The employer was a contract motor carrier specializing in intermodal operations (transport of trailers via rail car). The company had been in business for four years, and employed 15 workers, 3 of whom worked on the loading docks. An additional 25 owner/operators were hired on a contract basis. The owner/operators were truck drivers who owned their own cabs and hauled the trailers for the employer.
Although the employer had a safety program for the drivers, it did not have a safety program for the other employees. A consultant was hired to work two days a week on the driver safety program.
The victim, who was the manager's brother, had been employed by the company as a loading dock worker for three weeks. His usual occupation was sheet metal worker.
The employer had contracted with a beer manufacturer to pick up and deliver a shipment of beer which came in to Massachusetts by boat. About a week before the incident, company drivers picked up the beer in uninsulated, 40 foot, metal trailers. The employer kept the beer in storage at his facility until specialty refrigerated units (insulated trailers) were available to ship the beer to its out of town destination. The employer did not own any insulated trailers, and routinely rented them from a supplier.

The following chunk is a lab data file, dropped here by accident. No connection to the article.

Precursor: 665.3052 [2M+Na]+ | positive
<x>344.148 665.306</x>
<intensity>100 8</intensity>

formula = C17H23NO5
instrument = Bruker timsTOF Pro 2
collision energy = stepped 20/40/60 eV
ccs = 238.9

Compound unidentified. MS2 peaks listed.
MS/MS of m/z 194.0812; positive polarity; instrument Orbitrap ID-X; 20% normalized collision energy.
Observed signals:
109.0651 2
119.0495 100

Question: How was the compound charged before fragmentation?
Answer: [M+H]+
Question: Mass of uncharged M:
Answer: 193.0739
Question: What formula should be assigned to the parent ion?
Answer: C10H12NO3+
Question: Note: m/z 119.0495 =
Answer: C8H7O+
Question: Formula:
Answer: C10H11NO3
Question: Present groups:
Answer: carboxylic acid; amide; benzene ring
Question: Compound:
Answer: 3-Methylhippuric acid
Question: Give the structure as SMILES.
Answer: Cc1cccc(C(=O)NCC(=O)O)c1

Because there was an extended period of below freezing temperatures at the end of January, the beer inside the trailers froze, and many bottles burst. To mitigate the problem, the employer rented propane heaters and tanks. The propane heaters were placed inside the trailers on January 20th, and were left running through January 23rd. From January 24th through the 26th the heaters were not run, but they were left on the trailers.
The heaters had a BTU capacity of 50,000 to 250,000, and were rented from a local company. One of the dock workers and the victim picked them up. The rental company reportedly showed the two how to use the heaters, but did not give them any written instructions. The employer also obtained a permit from the city fire department for the use of ten 100 pound propane tanks. The local fire official granting the permit visited the site, and reportedly warned the dock workers of the dangers of using propane gas. According to the fire official, he specifically warned the employees not to leave the heaters unattended, or use them in an enclosed space (e.g. inside the trailers with the doors closed). He also warned them not to place the propane tanks inside the trailers. The written permit, however, only specified that the heaters were not to be used unattended.